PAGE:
Because there is a difference between accepting your circumstances and giving up. The former allows for hope and action, the latter for depression and despair.

Learned Optimism:

Fortunately, once you understand that the concept of learned helplessness is at play, you can do something about it.

According to Seligman, the opposite of learned helplessness is learned optimism.

In other words, pessimists who have learned helplessness, can learn to be optimists by changing the way they think about adversity.

Seligman explains that you can use the ABC model of Adversity, created by psychologist Albert Ellis, to learn optimism.

(A) is for Adversity and represents the event that has occurred.

(The sudden onset of tinnitus.)

(B) is for Belief or how we interpret the adversity and what we decide that it means.

(Nothing is working. It’s too loud for anything help. I can’t possibly tune it out. There is nothing I can do to improve.)

(C) is for Consequences – the feelings and actions that result from our belief.

(Hopelessness, anger, depression, despair, and inaction.)

Seligman, however, adds a D and E to the model.

(D) is for disputation or generating counter-evidence to any negative beliefs, causes, or implications.

(There is no cure for tinnitus, but habituation is possible. I can get to a place where it stops bothering me. I didn’t choose to have tinnitus, but I can still make decisions. I am not powerless.)

(E) which stands for Energization or the practice of celebrating the positive feelings and sense of accomplishment and control that comes from dispelling negative beliefs.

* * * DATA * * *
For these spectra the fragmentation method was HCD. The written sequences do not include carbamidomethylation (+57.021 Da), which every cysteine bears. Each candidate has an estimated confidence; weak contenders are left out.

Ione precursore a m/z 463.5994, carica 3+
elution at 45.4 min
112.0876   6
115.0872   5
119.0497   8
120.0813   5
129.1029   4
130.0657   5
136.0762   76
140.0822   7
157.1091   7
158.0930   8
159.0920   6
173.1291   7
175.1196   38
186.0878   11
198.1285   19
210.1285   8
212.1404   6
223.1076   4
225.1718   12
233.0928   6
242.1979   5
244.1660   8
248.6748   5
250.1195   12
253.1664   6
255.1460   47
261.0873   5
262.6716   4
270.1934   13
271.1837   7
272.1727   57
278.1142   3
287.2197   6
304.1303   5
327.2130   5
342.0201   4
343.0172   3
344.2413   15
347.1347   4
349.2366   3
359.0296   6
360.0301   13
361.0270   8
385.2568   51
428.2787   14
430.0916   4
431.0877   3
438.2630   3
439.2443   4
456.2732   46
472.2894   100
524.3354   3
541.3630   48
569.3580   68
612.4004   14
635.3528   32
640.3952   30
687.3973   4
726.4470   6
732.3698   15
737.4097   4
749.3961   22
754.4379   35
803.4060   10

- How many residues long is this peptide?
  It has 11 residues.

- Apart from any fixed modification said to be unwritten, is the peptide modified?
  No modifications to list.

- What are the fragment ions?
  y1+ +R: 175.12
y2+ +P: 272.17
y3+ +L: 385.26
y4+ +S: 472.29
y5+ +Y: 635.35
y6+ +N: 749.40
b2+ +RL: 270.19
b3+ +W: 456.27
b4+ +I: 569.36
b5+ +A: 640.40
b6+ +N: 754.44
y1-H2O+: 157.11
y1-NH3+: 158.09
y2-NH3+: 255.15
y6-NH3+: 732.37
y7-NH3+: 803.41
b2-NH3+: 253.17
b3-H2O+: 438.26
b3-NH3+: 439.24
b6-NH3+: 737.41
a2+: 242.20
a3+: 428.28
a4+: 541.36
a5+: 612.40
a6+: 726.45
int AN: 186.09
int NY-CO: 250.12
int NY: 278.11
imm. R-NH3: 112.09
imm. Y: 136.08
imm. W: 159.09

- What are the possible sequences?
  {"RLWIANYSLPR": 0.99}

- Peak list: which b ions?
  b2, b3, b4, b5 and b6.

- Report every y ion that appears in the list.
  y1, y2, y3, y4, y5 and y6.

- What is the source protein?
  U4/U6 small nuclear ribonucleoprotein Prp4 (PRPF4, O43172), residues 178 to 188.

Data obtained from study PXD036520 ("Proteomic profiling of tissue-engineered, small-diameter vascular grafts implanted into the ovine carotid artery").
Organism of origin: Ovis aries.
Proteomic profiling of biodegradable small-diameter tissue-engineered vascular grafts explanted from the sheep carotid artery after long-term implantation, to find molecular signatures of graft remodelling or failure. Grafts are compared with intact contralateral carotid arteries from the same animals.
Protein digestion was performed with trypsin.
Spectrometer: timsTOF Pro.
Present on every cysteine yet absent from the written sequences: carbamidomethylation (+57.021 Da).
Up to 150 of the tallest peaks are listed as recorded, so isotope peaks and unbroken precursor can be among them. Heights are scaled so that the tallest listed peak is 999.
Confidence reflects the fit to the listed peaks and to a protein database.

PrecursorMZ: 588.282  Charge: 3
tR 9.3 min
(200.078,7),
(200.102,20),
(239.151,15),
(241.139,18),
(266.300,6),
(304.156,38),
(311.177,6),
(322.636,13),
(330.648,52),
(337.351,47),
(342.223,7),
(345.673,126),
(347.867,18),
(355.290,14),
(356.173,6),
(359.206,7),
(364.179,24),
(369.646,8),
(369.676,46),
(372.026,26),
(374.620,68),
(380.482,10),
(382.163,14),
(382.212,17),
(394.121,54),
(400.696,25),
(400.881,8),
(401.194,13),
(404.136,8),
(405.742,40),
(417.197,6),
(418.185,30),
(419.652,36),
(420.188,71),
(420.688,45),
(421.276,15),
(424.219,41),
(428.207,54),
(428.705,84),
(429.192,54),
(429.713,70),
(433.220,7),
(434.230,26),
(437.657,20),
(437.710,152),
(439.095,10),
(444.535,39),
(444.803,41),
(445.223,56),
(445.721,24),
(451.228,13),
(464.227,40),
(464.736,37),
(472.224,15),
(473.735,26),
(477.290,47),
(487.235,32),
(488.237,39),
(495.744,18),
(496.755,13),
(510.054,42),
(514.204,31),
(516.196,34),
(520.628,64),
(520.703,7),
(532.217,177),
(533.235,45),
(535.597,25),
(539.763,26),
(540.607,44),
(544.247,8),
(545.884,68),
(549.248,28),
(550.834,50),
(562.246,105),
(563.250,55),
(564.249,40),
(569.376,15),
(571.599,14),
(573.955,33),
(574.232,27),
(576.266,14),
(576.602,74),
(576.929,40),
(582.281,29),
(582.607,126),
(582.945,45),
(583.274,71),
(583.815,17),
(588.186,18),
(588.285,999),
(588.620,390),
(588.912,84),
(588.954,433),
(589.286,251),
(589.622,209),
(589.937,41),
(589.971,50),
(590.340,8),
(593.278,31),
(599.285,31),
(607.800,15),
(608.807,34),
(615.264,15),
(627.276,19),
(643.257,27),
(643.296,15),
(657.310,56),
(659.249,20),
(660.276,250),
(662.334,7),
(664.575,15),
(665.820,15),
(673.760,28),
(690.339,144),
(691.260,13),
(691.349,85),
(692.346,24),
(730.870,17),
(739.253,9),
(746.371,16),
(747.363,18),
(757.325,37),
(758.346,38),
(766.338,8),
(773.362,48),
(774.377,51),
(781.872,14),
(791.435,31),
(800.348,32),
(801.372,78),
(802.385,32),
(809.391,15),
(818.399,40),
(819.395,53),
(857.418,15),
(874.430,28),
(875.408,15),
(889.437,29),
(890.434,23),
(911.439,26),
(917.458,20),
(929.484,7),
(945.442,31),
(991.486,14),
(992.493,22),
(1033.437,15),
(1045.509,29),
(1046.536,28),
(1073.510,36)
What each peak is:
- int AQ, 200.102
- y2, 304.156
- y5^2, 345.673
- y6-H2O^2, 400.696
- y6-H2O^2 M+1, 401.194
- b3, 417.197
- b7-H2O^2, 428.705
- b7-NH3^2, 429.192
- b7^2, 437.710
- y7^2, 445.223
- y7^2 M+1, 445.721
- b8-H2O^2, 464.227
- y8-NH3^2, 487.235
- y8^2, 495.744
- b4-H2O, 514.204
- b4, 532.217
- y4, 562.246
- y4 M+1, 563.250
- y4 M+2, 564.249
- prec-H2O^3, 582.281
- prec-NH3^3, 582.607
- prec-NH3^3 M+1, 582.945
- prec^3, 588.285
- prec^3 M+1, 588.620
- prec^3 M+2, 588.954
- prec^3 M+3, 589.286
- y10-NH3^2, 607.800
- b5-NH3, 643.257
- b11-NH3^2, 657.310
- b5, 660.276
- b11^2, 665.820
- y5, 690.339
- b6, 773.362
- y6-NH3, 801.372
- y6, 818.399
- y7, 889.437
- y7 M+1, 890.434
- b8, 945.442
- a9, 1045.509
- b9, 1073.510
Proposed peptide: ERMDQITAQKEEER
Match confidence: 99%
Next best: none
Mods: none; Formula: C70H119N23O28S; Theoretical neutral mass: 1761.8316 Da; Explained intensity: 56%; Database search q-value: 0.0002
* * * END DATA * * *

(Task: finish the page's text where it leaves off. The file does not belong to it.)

(Gratitude, enjoying moments where it’s not bothersome, appreciating small wins, trying new treatment strategies.)

Final Thoughts:

It takes time and practice for this to be effective, but by following this structured way of thinking, you can escape the pitfalls of learned helplessness and take back your sense of control in an otherwise terrible situation.

Tinnitus may be difficult to live with, but there is so much hope.  There is always some new action to take or new treatment you can try to improve your situation.

You didn’t choose to have tinnitus, but you are also never powerless. You have far more control over your life than you may have realized.

So, the next time you’re feeling hopeless, ask yourself, “Is there truly nothing I can do to improve my situation in some small but meaningful way? Is there actually no hope at all? Or have I just learned helplessness?”

Comments 1

  1. Hi Glenn, Deb here. Our minds are definitely a crazy place to hang out with? Reading makes me choose to realize I can create a quieter environment by being mindful of self. Meditation can be scary at first especially when your dizzy and ringing real loud, yet if we have no positive patience, thoughts, and faith in our life then we will continue to feel sorry for ourselves daily. Learned helplessness is so real Glenn! Depression and anxiety can occur and worse. Keep the faith… thanks Glenn